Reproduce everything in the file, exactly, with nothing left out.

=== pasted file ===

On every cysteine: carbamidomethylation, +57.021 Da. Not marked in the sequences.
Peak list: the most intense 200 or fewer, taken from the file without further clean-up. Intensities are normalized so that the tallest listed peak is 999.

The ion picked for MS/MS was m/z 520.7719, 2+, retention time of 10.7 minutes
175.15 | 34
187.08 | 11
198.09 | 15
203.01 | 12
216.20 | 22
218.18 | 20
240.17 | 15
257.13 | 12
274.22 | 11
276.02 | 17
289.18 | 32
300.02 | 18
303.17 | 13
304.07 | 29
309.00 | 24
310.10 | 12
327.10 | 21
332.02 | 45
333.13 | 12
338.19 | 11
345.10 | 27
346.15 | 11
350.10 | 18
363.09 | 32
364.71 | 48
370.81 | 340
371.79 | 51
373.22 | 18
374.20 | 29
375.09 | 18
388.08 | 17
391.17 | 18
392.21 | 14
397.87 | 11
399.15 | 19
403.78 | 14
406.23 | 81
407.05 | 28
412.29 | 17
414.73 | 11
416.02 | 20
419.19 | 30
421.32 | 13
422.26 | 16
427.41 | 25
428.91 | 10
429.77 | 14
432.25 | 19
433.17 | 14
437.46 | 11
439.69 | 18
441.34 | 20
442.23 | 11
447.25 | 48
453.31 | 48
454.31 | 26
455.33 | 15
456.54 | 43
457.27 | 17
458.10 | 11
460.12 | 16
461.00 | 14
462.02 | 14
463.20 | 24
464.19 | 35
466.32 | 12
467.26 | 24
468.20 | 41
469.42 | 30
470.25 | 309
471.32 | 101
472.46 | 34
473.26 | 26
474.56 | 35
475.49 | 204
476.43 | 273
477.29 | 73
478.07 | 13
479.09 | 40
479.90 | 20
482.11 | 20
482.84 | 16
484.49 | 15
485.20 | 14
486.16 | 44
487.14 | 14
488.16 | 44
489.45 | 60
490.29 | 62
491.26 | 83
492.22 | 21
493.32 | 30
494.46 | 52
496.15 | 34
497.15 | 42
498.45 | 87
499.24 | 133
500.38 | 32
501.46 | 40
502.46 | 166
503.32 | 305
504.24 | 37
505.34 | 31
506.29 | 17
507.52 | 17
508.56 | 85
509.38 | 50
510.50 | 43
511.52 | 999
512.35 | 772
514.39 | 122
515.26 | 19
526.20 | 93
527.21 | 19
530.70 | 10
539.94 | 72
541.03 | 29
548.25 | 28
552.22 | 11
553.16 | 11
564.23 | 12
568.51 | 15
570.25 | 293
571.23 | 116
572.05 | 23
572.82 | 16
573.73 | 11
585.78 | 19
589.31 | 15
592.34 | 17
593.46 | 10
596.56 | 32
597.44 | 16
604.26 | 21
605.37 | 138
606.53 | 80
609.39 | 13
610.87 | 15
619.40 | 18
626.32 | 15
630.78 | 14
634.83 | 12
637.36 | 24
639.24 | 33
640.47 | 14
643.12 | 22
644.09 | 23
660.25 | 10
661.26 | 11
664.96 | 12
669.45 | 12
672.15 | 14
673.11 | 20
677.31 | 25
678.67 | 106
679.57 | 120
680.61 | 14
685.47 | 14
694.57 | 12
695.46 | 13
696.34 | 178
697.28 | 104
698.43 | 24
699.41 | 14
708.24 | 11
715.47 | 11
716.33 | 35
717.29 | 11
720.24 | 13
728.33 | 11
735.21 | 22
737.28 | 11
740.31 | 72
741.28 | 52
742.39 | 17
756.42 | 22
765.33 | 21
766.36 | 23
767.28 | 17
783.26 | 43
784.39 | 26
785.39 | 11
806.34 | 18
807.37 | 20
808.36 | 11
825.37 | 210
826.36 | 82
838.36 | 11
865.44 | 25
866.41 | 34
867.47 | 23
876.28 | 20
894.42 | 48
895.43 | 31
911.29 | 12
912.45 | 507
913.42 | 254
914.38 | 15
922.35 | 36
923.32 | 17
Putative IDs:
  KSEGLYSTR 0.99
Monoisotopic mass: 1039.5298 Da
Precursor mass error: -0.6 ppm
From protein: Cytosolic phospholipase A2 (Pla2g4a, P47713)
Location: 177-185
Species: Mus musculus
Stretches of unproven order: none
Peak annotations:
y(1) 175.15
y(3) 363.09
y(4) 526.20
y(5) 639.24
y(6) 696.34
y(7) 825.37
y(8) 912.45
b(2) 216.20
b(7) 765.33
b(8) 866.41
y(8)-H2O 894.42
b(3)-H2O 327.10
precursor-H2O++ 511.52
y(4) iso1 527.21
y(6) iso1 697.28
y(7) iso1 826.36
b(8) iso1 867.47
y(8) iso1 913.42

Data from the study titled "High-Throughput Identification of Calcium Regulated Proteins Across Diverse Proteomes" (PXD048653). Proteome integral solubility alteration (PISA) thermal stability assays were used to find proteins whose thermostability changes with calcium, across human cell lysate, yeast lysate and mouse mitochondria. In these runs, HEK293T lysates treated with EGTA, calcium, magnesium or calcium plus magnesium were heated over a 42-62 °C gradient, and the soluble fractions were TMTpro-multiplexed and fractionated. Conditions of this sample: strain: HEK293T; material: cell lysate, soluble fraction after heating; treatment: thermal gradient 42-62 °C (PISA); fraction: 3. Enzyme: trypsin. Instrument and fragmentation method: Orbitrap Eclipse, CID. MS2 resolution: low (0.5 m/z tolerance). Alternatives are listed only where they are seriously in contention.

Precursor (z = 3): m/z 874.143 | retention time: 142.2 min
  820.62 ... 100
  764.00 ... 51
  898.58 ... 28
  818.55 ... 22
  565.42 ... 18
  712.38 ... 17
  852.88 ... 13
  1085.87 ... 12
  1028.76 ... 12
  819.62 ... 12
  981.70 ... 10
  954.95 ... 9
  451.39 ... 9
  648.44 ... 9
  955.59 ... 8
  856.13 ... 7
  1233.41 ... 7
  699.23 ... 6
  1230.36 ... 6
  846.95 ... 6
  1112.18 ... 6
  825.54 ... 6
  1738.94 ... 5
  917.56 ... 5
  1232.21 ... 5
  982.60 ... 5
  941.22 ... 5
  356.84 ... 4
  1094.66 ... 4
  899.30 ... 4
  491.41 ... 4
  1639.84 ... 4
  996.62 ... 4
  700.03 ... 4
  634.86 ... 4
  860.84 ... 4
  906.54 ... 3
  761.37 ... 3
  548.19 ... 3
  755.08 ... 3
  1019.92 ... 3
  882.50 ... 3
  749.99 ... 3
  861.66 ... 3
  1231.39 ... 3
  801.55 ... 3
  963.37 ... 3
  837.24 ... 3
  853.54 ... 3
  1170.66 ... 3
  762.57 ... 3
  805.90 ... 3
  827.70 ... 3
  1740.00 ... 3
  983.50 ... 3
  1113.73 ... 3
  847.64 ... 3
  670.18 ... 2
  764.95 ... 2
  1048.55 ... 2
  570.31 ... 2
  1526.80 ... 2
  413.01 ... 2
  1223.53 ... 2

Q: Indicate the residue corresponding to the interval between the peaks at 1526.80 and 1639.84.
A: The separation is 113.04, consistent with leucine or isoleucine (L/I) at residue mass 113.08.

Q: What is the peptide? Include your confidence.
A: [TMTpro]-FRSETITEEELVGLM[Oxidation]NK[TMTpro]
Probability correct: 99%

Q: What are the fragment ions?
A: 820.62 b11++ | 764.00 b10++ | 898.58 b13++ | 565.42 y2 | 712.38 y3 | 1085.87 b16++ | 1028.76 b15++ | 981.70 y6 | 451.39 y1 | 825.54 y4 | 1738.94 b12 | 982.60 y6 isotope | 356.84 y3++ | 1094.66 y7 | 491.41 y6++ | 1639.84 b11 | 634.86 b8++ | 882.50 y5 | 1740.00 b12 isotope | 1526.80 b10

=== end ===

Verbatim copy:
On every cysteine: carbamidomethylation, +57.021 Da. Not marked in the sequences.
Peak list: the most intense 200 or fewer, taken from the file without further clean-up. Intensities are normalized so that the tallest listed peak is 999.

The ion picked for MS/MS was m/z 520.7719, 2+, retention time of 10.7 minutes
175.15 | 34
187.08 | 11
198.09 | 15
203.01 | 12
216.20 | 22
218.18 | 20
240.17 | 15
257.13 | 12
274.22 | 11
276.02 | 17
289.18 | 32
300.02 | 18
303.17 | 13
304.07 | 29
309.00 | 24
310.10 | 12
327.10 | 21
332.02 | 45
333.13 | 12
338.19 | 11
345.10 | 27
346.15 | 11
350.10 | 18
363.09 | 32
364.71 | 48
370.81 | 340
371.79 | 51
373.22 | 18
374.20 | 29
375.09 | 18
388.08 | 17
391.17 | 18
392.21 | 14
397.87 | 11
399.15 | 19
403.78 | 14
406.23 | 81
407.05 | 28
412.29 | 17
414.73 | 11
416.02 | 20
419.19 | 30
421.32 | 13
422.26 | 16
427.41 | 25
428.91 | 10
429.77 | 14
432.25 | 19
433.17 | 14
437.46 | 11
439.69 | 18
441.34 | 20
442.23 | 11
447.25 | 48
453.31 | 48
454.31 | 26
455.33 | 15
456.54 | 43
457.27 | 17
458.10 | 11
460.12 | 16
461.00 | 14
462.02 | 14
463.20 | 24
464.19 | 35
466.32 | 12
467.26 | 24
468.20 | 41
469.42 | 30
470.25 | 309
471.32 | 101
472.46 | 34
473.26 | 26
474.56 | 35
475.49 | 204
476.43 | 273
477.29 | 73
478.07 | 13
479.09 | 40
479.90 | 20
482.11 | 20
482.84 | 16
484.49 | 15
485.20 | 14
486.16 | 44
487.14 | 14
488.16 | 44
489.45 | 60
490.29 | 62
491.26 | 83
492.22 | 21
493.32 | 30
494.46 | 52
496.15 | 34
497.15 | 42
498.45 | 87
499.24 | 133
500.38 | 32
501.46 | 40
502.46 | 166
503.32 | 305
504.24 | 37
505.34 | 31
506.29 | 17
507.52 | 17
508.56 | 85
509.38 | 50
510.50 | 43
511.52 | 999
512.35 | 772
514.39 | 122
515.26 | 19
526.20 | 93
527.21 | 19
530.70 | 10
539.94 | 72
541.03 | 29
548.25 | 28
552.22 | 11
553.16 | 11
564.23 | 12
568.51 | 15
570.25 | 293
571.23 | 116
572.05 | 23
572.82 | 16
573.73 | 11
585.78 | 19
589.31 | 15
592.34 | 17
593.46 | 10
596.56 | 32
597.44 | 16
604.26 | 21
605.37 | 138
606.53 | 80
609.39 | 13
610.87 | 15
619.40 | 18
626.32 | 15
630.78 | 14
634.83 | 12
637.36 | 24
639.24 | 33
640.47 | 14
643.12 | 22
644.09 | 23
660.25 | 10
661.26 | 11
664.96 | 12
669.45 | 12
672.15 | 14
673.11 | 20
677.31 | 25
678.67 | 106
679.57 | 120
680.61 | 14
685.47 | 14
694.57 | 12
695.46 | 13
696.34 | 178
697.28 | 104
698.43 | 24
699.41 | 14
708.24 | 11
715.47 | 11
716.33 | 35
717.29 | 11
720.24 | 13
728.33 | 11
735.21 | 22
737.28 | 11
740.31 | 72
741.28 | 52
742.39 | 17
756.42 | 22
765.33 | 21
766.36 | 23
767.28 | 17
783.26 | 43
784.39 | 26
785.39 | 11
806.34 | 18
807.37 | 20
808.36 | 11
825.37 | 210
826.36 | 82
838.36 | 11
865.44 | 25
866.41 | 34
867.47 | 23
876.28 | 20
894.42 | 48
895.43 | 31
911.29 | 12
912.45 | 507
913.42 | 254
914.38 | 15
922.35 | 36
923.32 | 17
Putative IDs:
  KSEGLYSTR 0.99
Monoisotopic mass: 1039.5298 Da
Precursor mass error: -0.6 ppm
From protein: Cytosolic phospholipase A2 (Pla2g4a, P47713)
Location: 177-185
Species: Mus musculus
Stretches of unproven order: none
Peak annotations:
y(1) 175.15
y(3) 363.09
y(4) 526.20
y(5) 639.24
y(6) 696.34
y(7) 825.37
y(8) 912.45
b(2) 216.20
b(7) 765.33
b(8) 866.41
y(8)-H2O 894.42
b(3)-H2O 327.10
precursor-H2O++ 511.52
y(4) iso1 527.21
y(6) iso1 697.28
y(7) iso1 826.36
b(8) iso1 867.47
y(8) iso1 913.42

Data from the study titled "High-Throughput Identification of Calcium Regulated Proteins Across Diverse Proteomes" (PXD048653). Proteome integral solubility alteration (PISA) thermal stability assays were used to find proteins whose thermostability changes with calcium, across human cell lysate, yeast lysate and mouse mitochondria. In these runs, HEK293T lysates treated with EGTA, calcium, magnesium or calcium plus magnesium were heated over a 42-62 °C gradient, and the soluble fractions were TMTpro-multiplexed and fractionated. Conditions of this sample: strain: HEK293T; material: cell lysate, soluble fraction after heating; treatment: thermal gradient 42-62 °C (PISA); fraction: 3. Enzyme: trypsin. Instrument and fragmentation method: Orbitrap Eclipse, CID. MS2 resolution: low (0.5 m/z tolerance). Alternatives are listed only where they are seriously in contention.

Precursor (z = 3): m/z 874.143 | retention time: 142.2 min
  820.62 ... 100
  764.00 ... 51
  898.58 ... 28
  818.55 ... 22
  565.42 ... 18
  712.38 ... 17
  852.88 ... 13
  1085.87 ... 12
  1028.76 ... 12
  819.62 ... 12
  981.70 ... 10
  954.95 ... 9
  451.39 ... 9
  648.44 ... 9
  955.59 ... 8
  856.13 ... 7
  1233.41 ... 7
  699.23 ... 6
  1230.36 ... 6
  846.95 ... 6
  1112.18 ... 6
  825.54 ... 6
  1738.94 ... 5
  917.56 ... 5
  1232.21 ... 5
  982.60 ... 5
  941.22 ... 5
  356.84 ... 4
  1094.66 ... 4
  899.30 ... 4
  491.41 ... 4
  1639.84 ... 4
  996.62 ... 4
  700.03 ... 4
  634.86 ... 4
  860.84 ... 4
  906.54 ... 3
  761.37 ... 3
  548.19 ... 3
  755.08 ... 3
  1019.92 ... 3
  882.50 ... 3
  749.99 ... 3
  861.66 ... 3
  1231.39 ... 3
  801.55 ... 3
  963.37 ... 3
  837.24 ... 3
  853.54 ... 3
  1170.66 ... 3
  762.57 ... 3
  805.90 ... 3
  827.70 ... 3
  1740.00 ... 3
  983.50 ... 3
  1113.73 ... 3
  847.64 ... 3
  670.18 ... 2
  764.95 ... 2
  1048.55 ... 2
  570.31 ... 2
  1526.80 ... 2
  413.01 ... 2
  1223.53 ... 2

Q: Indicate the residue corresponding to the interval between the peaks at 1526.80 and 1639.84.
A: The separation is 113.04, consistent with leucine or isoleucine (L/I) at residue mass 113.08.

Q: What is the peptide? Include your confidence.
A: [TMTpro]-FRSETITEEELVGLM[Oxidation]NK[TMTpro]
Probability correct: 99%

Q: What are the fragment ions?
A: 820.62 b11++ | 764.00 b10++ | 898.58 b13++ | 565.42 y2 | 712.38 y3 | 1085.87 b16++ | 1028.76 b15++ | 981.70 y6 | 451.39 y1 | 825.54 y4 | 1738.94 b12 | 982.60 y6 isotope | 356.84 y3++ | 1094.66 y7 | 491.41 y6++ | 1639.84 b11 | 634.86 b8++ | 882.50 y5 | 1740.00 b12 isotope | 1526.80 b10